— If you’re desperate to get yourself into a Chevrolet Volt you might make a visit to the Kia dealer in Glendale, Calif. Though most Chevy dealers in the seven initial launch markets for the plug-in hybrid claim to be on back order, three “used” Volts are sitting on the Kia dealer’s lot.
But don’t expect much of a bargain. True, the asking price of $39,995 is a modest discount off the $41,000 sticker price. But a salesman at the suburban Los Angeles showroom said he did not believe the three Volts would qualify for the $7,500 federal tax credit allocated for buyers of new battery vehicles.
The salesman's comment suggests there is truth to reports that some dealers are gaming the system to claim battery car tax credits for themselves, as first reported by a conservative think tank called the National Legal and Policy Center.
“Many Volts with practically no miles on them are being sold as ‘used’ vehicles, enabling the dealerships to benefit from the $7,500 credit supplied by the American taxpayers on each car,” NLPC’s Mark Modica said in a blog post on the practice. “The process of titling the Volts technically makes the dealerships the first owners of the vehicles, which gives them the ability to claim the subsidies. The cars are then offered to retail customers as ‘used’ vehicles."
Modica, a former Saturn dealership manager, said in an interview he was reluctant to call the process a “scam,” preferring to describe it as “gaming the system.” Though it may technically be legal, “it is not right,” he said.
It is hard to say how many dealers have taken the tax credit rather than passing it on to consumers. Modica suggests the number could be in the dozens. A spokesman for General Motors acknowledged that it is happening but said the maker has only been able to track 10 instances.
“The notion that this is rampant is a misnomer,” said Rob Peterson, who handles public relations for the Volt.
Peterson stressed that in at least half of the cases the company is aware of, Chevy dealers in one of the launch markets — which include California, Texas and Michigan — sold a Volt to a dealer in a state where the vehicle will not be offered until later this year.
In one case an Atlanta dealer purchased a Volt from a Chevy store in New York and has been using the plug-in hybrid to demonstrate the technology to his customers, hoping to build demand once GM starts distributing Volts in Georgia. In that case the dealer who sold the Volt would clearly qualify for the tax credit, according to several sources.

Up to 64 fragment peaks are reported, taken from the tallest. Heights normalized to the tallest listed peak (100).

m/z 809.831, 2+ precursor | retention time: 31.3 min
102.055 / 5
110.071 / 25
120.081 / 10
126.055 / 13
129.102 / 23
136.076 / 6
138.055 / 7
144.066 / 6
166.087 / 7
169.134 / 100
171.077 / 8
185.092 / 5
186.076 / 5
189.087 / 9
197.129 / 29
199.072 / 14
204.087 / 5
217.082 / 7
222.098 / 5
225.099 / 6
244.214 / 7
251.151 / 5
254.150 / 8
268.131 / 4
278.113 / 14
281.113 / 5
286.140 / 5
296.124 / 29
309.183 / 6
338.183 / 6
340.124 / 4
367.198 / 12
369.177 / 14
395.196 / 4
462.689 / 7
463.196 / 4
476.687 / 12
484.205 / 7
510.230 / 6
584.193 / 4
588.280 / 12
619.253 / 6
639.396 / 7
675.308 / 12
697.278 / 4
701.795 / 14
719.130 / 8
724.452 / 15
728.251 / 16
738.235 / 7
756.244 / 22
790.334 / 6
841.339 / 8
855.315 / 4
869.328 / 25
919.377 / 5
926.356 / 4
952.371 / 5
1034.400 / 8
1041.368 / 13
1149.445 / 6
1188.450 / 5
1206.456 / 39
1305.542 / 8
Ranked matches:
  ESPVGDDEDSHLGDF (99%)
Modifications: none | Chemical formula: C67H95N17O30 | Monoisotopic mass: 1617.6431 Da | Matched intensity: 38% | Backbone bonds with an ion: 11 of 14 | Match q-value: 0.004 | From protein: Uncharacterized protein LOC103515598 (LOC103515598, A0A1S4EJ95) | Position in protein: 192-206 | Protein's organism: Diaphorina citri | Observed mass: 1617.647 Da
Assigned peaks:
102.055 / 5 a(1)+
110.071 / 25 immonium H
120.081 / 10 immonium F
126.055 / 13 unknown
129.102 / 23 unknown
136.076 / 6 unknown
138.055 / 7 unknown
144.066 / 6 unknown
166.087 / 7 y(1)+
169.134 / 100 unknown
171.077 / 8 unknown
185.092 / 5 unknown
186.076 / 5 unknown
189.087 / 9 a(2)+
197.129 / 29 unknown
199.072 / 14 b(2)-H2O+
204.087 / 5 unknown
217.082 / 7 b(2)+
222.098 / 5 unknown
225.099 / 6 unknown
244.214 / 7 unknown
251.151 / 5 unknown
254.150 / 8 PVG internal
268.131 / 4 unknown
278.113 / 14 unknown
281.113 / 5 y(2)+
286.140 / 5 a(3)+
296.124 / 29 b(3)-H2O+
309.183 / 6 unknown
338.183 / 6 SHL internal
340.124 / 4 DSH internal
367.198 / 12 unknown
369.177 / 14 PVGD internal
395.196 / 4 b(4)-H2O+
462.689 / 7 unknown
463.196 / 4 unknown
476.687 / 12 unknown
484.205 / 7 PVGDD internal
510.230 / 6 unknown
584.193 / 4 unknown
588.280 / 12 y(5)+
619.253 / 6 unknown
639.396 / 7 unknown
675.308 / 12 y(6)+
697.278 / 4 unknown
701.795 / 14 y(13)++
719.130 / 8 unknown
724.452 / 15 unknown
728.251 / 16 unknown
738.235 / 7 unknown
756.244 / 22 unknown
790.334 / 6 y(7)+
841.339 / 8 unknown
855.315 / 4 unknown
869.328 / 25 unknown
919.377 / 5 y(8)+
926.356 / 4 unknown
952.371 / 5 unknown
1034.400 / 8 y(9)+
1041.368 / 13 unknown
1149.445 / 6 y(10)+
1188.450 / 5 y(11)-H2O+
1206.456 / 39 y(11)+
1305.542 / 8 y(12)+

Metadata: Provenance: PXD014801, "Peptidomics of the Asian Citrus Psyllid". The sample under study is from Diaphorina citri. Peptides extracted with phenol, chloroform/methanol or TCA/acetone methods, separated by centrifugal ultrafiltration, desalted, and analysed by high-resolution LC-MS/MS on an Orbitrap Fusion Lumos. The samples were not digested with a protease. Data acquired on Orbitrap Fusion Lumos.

But in the case of the Glendale dealer, the rules are a bit murkier.
A spokesman for the Internal Revenue Service declined to comment beyond pointing to the language of the tax code passed by Congress to help promote the sale of battery vehicles. According to Title 26 Section 30D, a vehicle qualifies for the credit when:
(a) The original use (of the vehicle) "commences with the taxpayer," or
(b) The vehicle "is acquired for use or lease by the taxpayer and not for resale."
That would suggest the Glendale dealer would have to lease out the vehicles rather than sell them to qualify for the tax credit.
Peterson said GM “strongly discourages" dealers from the pocketing the tax credit on battery cars but added, “There’s nothing we can do. They’re independent franchisees.”
Is there something anyone can do? Consumers, of course, could simply looking elsewhere for a Volt that qualifies for a tax credit, especially if they’re willing to wait, though some early adopters are clearly desperate to get their hands on the plug-in hybrid.
Dealers are already making out well. Auto data tracking site TrueCar.com shows that the average buyer is shelling out $42,070 for a Volt, a solid grand over sticker.
Dealers are required by law to disclose whether a vehicle already has been titled or whether the tax credit already was applied for.
Still, consumers could inadvertently apply for a second tax credit on the same vehicle. Complicating matters, the federal form used to request the credit does not require a vehicle’s VIN, or vehicle identification number, something that would seemingly make such duplications difficult.
In fact, the Treasury's inspector general for tax administration revealed earlier this year that as much as $33 million in improper battery car tax credits had so far been claimed, as much as $7 million of that figure considered unrecoverable.
That is clearly worrisome, though it is debatable whether the “gaming” of credits for the Volt, as NLPC’s Modica puts it, should also be cause for concern. The center has taken an activist position in opposition to the 2009 federal bailouts of General Motors and Chrysler. And Modica lost his job when his Saturn dealership closed.
Those facts do not necessarily mean his report was unfairly biased. But he clearly has a thumbs-down attitude towards the Volt, insisting that “retail sales are dismal.”
It’s true that Chevy has been selling less than 500 Volts a month, fewer than half the number of Leaf battery-electric vehicles sold by rival Nissan. But GM has insisted all along that there would be a slow “ramp-up,” reflecting the complexity of the vehicle and the need to ensure both line workers and dealers can handle the new technology.
Paul Harriman, an Ann Arbor, Mich., artist and designer, had been told he wouldn’t be able to take delivery of a Volt until late 2012 or even 2013. But he is hoping that might be accelerated now that GM has announced plans to boost production after the factory in Detroit returns from its summer break.
The current production rate will triple to around 16,000 Volts annually, something that would seem unjustified if the pent-up demand wasn’t there, said several analysts.
At least initially, though the question is whether buyers will continue to wait in line longer-term — especially if dealers were to keep the tax credit for themselves.